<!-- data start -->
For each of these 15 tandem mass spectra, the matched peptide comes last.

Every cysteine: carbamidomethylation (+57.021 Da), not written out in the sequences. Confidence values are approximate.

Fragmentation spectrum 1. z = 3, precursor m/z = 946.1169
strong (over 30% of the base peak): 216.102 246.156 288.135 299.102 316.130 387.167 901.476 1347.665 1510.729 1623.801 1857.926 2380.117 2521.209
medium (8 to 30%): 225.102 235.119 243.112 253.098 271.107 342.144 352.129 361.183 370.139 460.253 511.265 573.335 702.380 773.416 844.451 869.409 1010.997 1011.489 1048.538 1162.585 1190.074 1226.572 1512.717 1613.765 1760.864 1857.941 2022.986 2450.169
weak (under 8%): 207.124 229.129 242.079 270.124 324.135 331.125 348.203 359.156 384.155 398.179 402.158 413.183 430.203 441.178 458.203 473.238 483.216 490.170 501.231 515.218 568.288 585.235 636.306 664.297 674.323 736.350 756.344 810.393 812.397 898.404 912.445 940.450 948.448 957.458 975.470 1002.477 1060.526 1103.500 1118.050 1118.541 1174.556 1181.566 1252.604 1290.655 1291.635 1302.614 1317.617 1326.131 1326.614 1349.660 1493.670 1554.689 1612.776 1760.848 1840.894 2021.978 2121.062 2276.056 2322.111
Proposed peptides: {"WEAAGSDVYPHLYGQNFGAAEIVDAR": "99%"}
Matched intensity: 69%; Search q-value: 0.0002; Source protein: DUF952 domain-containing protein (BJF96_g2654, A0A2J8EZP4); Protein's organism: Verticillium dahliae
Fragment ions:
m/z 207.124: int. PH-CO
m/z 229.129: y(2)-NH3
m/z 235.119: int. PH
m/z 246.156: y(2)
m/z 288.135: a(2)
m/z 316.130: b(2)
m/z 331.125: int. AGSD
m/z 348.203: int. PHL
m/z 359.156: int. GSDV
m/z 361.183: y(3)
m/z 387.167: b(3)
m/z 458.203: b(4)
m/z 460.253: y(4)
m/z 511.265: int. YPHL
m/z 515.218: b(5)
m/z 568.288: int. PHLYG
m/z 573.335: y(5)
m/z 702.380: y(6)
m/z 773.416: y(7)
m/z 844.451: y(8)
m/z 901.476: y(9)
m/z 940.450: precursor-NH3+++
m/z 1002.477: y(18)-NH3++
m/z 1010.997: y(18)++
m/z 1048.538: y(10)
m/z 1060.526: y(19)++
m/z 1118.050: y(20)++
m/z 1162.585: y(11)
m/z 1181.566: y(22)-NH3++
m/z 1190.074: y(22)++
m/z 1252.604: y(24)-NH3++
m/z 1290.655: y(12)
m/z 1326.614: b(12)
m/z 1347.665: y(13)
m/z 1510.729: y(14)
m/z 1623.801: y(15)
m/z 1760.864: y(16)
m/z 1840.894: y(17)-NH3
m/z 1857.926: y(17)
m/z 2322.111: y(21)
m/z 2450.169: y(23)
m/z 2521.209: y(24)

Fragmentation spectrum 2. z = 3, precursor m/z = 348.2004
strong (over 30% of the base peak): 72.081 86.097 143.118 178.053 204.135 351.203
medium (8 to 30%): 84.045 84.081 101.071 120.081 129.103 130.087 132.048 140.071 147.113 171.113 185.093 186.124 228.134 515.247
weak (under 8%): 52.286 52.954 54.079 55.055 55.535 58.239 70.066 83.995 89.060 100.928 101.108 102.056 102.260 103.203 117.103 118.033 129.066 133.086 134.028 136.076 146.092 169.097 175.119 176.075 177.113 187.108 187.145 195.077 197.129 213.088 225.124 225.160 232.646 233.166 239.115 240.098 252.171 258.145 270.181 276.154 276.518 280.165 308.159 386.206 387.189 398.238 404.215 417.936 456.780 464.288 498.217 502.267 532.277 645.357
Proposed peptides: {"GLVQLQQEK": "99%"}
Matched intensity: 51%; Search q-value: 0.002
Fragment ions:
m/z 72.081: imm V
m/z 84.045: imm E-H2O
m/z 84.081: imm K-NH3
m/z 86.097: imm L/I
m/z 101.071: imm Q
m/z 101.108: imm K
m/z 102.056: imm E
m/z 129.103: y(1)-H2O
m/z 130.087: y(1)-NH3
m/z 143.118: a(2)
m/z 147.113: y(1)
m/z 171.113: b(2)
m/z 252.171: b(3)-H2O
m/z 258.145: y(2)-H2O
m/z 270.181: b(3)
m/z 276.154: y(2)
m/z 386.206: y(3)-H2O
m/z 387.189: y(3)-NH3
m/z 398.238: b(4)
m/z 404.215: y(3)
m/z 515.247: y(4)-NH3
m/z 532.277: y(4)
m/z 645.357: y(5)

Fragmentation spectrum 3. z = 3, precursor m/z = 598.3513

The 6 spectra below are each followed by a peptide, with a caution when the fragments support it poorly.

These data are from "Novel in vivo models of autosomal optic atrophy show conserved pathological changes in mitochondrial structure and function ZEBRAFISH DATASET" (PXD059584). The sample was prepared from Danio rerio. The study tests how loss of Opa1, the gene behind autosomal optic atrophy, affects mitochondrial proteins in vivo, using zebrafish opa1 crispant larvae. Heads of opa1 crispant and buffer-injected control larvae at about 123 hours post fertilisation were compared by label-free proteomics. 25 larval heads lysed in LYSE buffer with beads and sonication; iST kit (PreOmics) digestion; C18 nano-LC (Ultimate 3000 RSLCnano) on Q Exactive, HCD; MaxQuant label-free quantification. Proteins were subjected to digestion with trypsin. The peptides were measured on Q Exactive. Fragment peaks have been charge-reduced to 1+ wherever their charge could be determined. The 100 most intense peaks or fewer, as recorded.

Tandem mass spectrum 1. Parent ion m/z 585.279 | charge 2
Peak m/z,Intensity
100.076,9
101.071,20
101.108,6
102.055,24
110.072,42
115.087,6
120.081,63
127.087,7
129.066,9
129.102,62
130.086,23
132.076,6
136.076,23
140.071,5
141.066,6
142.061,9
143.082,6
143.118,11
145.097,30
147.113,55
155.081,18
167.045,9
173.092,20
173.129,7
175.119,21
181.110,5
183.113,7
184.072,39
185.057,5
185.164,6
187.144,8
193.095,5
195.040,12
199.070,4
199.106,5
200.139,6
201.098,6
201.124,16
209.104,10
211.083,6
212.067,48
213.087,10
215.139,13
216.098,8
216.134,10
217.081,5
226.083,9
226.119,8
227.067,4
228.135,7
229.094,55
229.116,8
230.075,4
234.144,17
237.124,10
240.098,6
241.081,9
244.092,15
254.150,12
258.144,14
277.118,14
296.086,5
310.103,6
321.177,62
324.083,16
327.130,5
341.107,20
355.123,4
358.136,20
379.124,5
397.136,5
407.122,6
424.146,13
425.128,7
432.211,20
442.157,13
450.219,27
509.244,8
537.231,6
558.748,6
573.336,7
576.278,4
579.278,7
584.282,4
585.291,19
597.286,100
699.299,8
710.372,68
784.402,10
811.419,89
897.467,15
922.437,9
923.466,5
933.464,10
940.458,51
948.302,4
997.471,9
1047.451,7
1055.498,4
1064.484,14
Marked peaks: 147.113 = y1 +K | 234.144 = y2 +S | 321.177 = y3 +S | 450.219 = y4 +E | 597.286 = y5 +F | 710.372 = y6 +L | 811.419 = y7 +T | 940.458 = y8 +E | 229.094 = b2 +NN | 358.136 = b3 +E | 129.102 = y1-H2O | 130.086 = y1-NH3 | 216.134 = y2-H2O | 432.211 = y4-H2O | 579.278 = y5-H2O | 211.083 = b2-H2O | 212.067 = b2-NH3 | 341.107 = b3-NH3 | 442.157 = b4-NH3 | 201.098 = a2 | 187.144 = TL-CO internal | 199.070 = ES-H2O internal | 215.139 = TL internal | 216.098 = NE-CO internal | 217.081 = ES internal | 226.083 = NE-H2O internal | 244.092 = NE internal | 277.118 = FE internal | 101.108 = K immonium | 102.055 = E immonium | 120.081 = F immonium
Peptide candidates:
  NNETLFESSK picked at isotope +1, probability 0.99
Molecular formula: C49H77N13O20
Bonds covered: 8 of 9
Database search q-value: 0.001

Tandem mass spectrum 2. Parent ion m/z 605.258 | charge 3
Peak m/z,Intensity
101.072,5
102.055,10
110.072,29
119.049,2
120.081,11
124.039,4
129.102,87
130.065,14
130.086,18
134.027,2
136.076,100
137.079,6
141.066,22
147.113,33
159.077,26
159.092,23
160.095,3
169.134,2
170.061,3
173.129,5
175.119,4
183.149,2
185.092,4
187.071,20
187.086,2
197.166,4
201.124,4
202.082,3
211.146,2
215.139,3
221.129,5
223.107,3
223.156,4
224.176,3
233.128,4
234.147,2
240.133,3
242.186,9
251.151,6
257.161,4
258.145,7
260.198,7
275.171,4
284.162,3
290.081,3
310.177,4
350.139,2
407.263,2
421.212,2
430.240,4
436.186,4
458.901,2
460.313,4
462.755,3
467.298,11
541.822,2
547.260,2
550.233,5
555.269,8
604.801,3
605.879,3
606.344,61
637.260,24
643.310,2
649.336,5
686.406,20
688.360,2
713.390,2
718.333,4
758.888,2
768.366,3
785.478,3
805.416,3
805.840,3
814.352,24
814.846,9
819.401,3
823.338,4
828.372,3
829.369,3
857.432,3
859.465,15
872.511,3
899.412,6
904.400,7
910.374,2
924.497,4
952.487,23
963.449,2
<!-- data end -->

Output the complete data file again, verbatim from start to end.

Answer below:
For each of these 15 tandem mass spectra, the matched peptide comes last.

Every cysteine: carbamidomethylation (+57.021 Da), not written out in the sequences. Confidence values are approximate.

Fragmentation spectrum 1. z = 3, precursor m/z = 946.1169
strong (over 30% of the base peak): 216.102 246.156 288.135 299.102 316.130 387.167 901.476 1347.665 1510.729 1623.801 1857.926 2380.117 2521.209
medium (8 to 30%): 225.102 235.119 243.112 253.098 271.107 342.144 352.129 361.183 370.139 460.253 511.265 573.335 702.380 773.416 844.451 869.409 1010.997 1011.489 1048.538 1162.585 1190.074 1226.572 1512.717 1613.765 1760.864 1857.941 2022.986 2450.169
weak (under 8%): 207.124 229.129 242.079 270.124 324.135 331.125 348.203 359.156 384.155 398.179 402.158 413.183 430.203 441.178 458.203 473.238 483.216 490.170 501.231 515.218 568.288 585.235 636.306 664.297 674.323 736.350 756.344 810.393 812.397 898.404 912.445 940.450 948.448 957.458 975.470 1002.477 1060.526 1103.500 1118.050 1118.541 1174.556 1181.566 1252.604 1290.655 1291.635 1302.614 1317.617 1326.131 1326.614 1349.660 1493.670 1554.689 1612.776 1760.848 1840.894 2021.978 2121.062 2276.056 2322.111
Proposed peptides: {"WEAAGSDVYPHLYGQNFGAAEIVDAR": "99%"}
Matched intensity: 69%; Search q-value: 0.0002; Source protein: DUF952 domain-containing protein (BJF96_g2654, A0A2J8EZP4); Protein's organism: Verticillium dahliae
Fragment ions:
m/z 207.124: int. PH-CO
m/z 229.129: y(2)-NH3
m/z 235.119: int. PH
m/z 246.156: y(2)
m/z 288.135: a(2)
m/z 316.130: b(2)
m/z 331.125: int. AGSD
m/z 348.203: int. PHL
m/z 359.156: int. GSDV
m/z 361.183: y(3)
m/z 387.167: b(3)
m/z 458.203: b(4)
m/z 460.253: y(4)
m/z 511.265: int. YPHL
m/z 515.218: b(5)
m/z 568.288: int. PHLYG
m/z 573.335: y(5)
m/z 702.380: y(6)
m/z 773.416: y(7)
m/z 844.451: y(8)
m/z 901.476: y(9)
m/z 940.450: precursor-NH3+++
m/z 1002.477: y(18)-NH3++
m/z 1010.997: y(18)++
m/z 1048.538: y(10)
m/z 1060.526: y(19)++
m/z 1118.050: y(20)++
m/z 1162.585: y(11)
m/z 1181.566: y(22)-NH3++
m/z 1190.074: y(22)++
m/z 1252.604: y(24)-NH3++
m/z 1290.655: y(12)
m/z 1326.614: b(12)
m/z 1347.665: y(13)
m/z 1510.729: y(14)
m/z 1623.801: y(15)
m/z 1760.864: y(16)
m/z 1840.894: y(17)-NH3
m/z 1857.926: y(17)
m/z 2322.111: y(21)
m/z 2450.169: y(23)
m/z 2521.209: y(24)

Fragmentation spectrum 2. z = 3, precursor m/z = 348.2004
strong (over 30% of the base peak): 72.081 86.097 143.118 178.053 204.135 351.203
medium (8 to 30%): 84.045 84.081 101.071 120.081 129.103 130.087 132.048 140.071 147.113 171.113 185.093 186.124 228.134 515.247
weak (under 8%): 52.286 52.954 54.079 55.055 55.535 58.239 70.066 83.995 89.060 100.928 101.108 102.056 102.260 103.203 117.103 118.033 129.066 133.086 134.028 136.076 146.092 169.097 175.119 176.075 177.113 187.108 187.145 195.077 197.129 213.088 225.124 225.160 232.646 233.166 239.115 240.098 252.171 258.145 270.181 276.154 276.518 280.165 308.159 386.206 387.189 398.238 404.215 417.936 456.780 464.288 498.217 502.267 532.277 645.357
Proposed peptides: {"GLVQLQQEK": "99%"}
Matched intensity: 51%; Search q-value: 0.002
Fragment ions:
m/z 72.081: imm V
m/z 84.045: imm E-H2O
m/z 84.081: imm K-NH3
m/z 86.097: imm L/I
m/z 101.071: imm Q
m/z 101.108: imm K
m/z 102.056: imm E
m/z 129.103: y(1)-H2O
m/z 130.087: y(1)-NH3
m/z 143.118: a(2)
m/z 147.113: y(1)
m/z 171.113: b(2)
m/z 252.171: b(3)-H2O
m/z 258.145: y(2)-H2O
m/z 270.181: b(3)
m/z 276.154: y(2)
m/z 386.206: y(3)-H2O
m/z 387.189: y(3)-NH3
m/z 398.238: b(4)
m/z 404.215: y(3)
m/z 515.247: y(4)-NH3
m/z 532.277: y(4)
m/z 645.357: y(5)

Fragmentation spectrum 3. z = 3, precursor m/z = 598.3513

The 6 spectra below are each followed by a peptide, with a caution when the fragments support it poorly.

These data are from "Novel in vivo models of autosomal optic atrophy show conserved pathological changes in mitochondrial structure and function ZEBRAFISH DATASET" (PXD059584). The sample was prepared from Danio rerio. The study tests how loss of Opa1, the gene behind autosomal optic atrophy, affects mitochondrial proteins in vivo, using zebrafish opa1 crispant larvae. Heads of opa1 crispant and buffer-injected control larvae at about 123 hours post fertilisation were compared by label-free proteomics. 25 larval heads lysed in LYSE buffer with beads and sonication; iST kit (PreOmics) digestion; C18 nano-LC (Ultimate 3000 RSLCnano) on Q Exactive, HCD; MaxQuant label-free quantification. Proteins were subjected to digestion with trypsin. The peptides were measured on Q Exactive. Fragment peaks have been charge-reduced to 1+ wherever their charge could be determined. The 100 most intense peaks or fewer, as recorded.

Tandem mass spectrum 1. Parent ion m/z 585.279 | charge 2
Peak m/z,Intensity
100.076,9
101.071,20
101.108,6
102.055,24
110.072,42
115.087,6
120.081,63
127.087,7
129.066,9
129.102,62
130.086,23
132.076,6
136.076,23
140.071,5
141.066,6
142.061,9
143.082,6
143.118,11
145.097,30
147.113,55
155.081,18
167.045,9
173.092,20
173.129,7
175.119,21
181.110,5
183.113,7
184.072,39
185.057,5
185.164,6
187.144,8
193.095,5
195.040,12
199.070,4
199.106,5
200.139,6
201.098,6
201.124,16
209.104,10
211.083,6
212.067,48
213.087,10
215.139,13
216.098,8
216.134,10
217.081,5
226.083,9
226.119,8
227.067,4
228.135,7
229.094,55
229.116,8
230.075,4
234.144,17
237.124,10
240.098,6
241.081,9
244.092,15
254.150,12
258.144,14
277.118,14
296.086,5
310.103,6
321.177,62
324.083,16
327.130,5
341.107,20
355.123,4
358.136,20
379.124,5
397.136,5
407.122,6
424.146,13
425.128,7
432.211,20
442.157,13
450.219,27
509.244,8
537.231,6
558.748,6
573.336,7
576.278,4
579.278,7
584.282,4
585.291,19
597.286,100
699.299,8
710.372,68
784.402,10
811.419,89
897.467,15
922.437,9
923.466,5
933.464,10
940.458,51
948.302,4
997.471,9
1047.451,7
1055.498,4
1064.484,14
Marked peaks: 147.113 = y1 +K | 234.144 = y2 +S | 321.177 = y3 +S | 450.219 = y4 +E | 597.286 = y5 +F | 710.372 = y6 +L | 811.419 = y7 +T | 940.458 = y8 +E | 229.094 = b2 +NN | 358.136 = b3 +E | 129.102 = y1-H2O | 130.086 = y1-NH3 | 216.134 = y2-H2O | 432.211 = y4-H2O | 579.278 = y5-H2O | 211.083 = b2-H2O | 212.067 = b2-NH3 | 341.107 = b3-NH3 | 442.157 = b4-NH3 | 201.098 = a2 | 187.144 = TL-CO internal | 199.070 = ES-H2O internal | 215.139 = TL internal | 216.098 = NE-CO internal | 217.081 = ES internal | 226.083 = NE-H2O internal | 244.092 = NE internal | 277.118 = FE internal | 101.108 = K immonium | 102.055 = E immonium | 120.081 = F immonium
Peptide candidates:
  NNETLFESSK picked at isotope +1, probability 0.99
Molecular formula: C49H77N13O20
Bonds covered: 8 of 9
Database search q-value: 0.001

Tandem mass spectrum 2. Parent ion m/z 605.258 | charge 3
Peak m/z,Intensity
101.072,5
102.055,10
110.072,29
119.049,2
120.081,11
124.039,4
129.102,87
130.065,14
130.086,18
134.027,2
136.076,100
137.079,6
141.066,22
147.113,33
159.077,26
159.092,23
160.095,3
169.134,2
170.061,3
173.129,5
175.119,4
183.149,2
185.092,4
187.071,20
187.086,2
197.166,4
201.124,4
202.082,3
211.146,2
215.139,3
221.129,5
223.107,3
223.156,4
224.176,3
233.128,4
234.147,2
240.133,3
242.186,9
251.151,6
257.161,4
258.145,7
260.198,7
275.171,4
284.162,3
290.081,3
310.177,4
350.139,2
407.263,2
421.212,2
430.240,4
436.186,4
458.901,2
460.313,4
462.755,3
467.298,11
541.822,2
547.260,2
550.233,5
555.269,8
604.801,3
605.879,3
606.344,61
637.260,24
643.310,2
649.336,5
686.406,20
688.360,2
713.390,2
718.333,4
758.888,2
768.366,3
785.478,3
805.416,3
805.840,3
814.352,24
814.846,9
819.401,3
823.338,4
828.372,3
829.369,3
857.432,3
859.465,15
872.511,3
899.412,6
904.400,7
910.374,2
924.497,4
952.487,23
963.449,2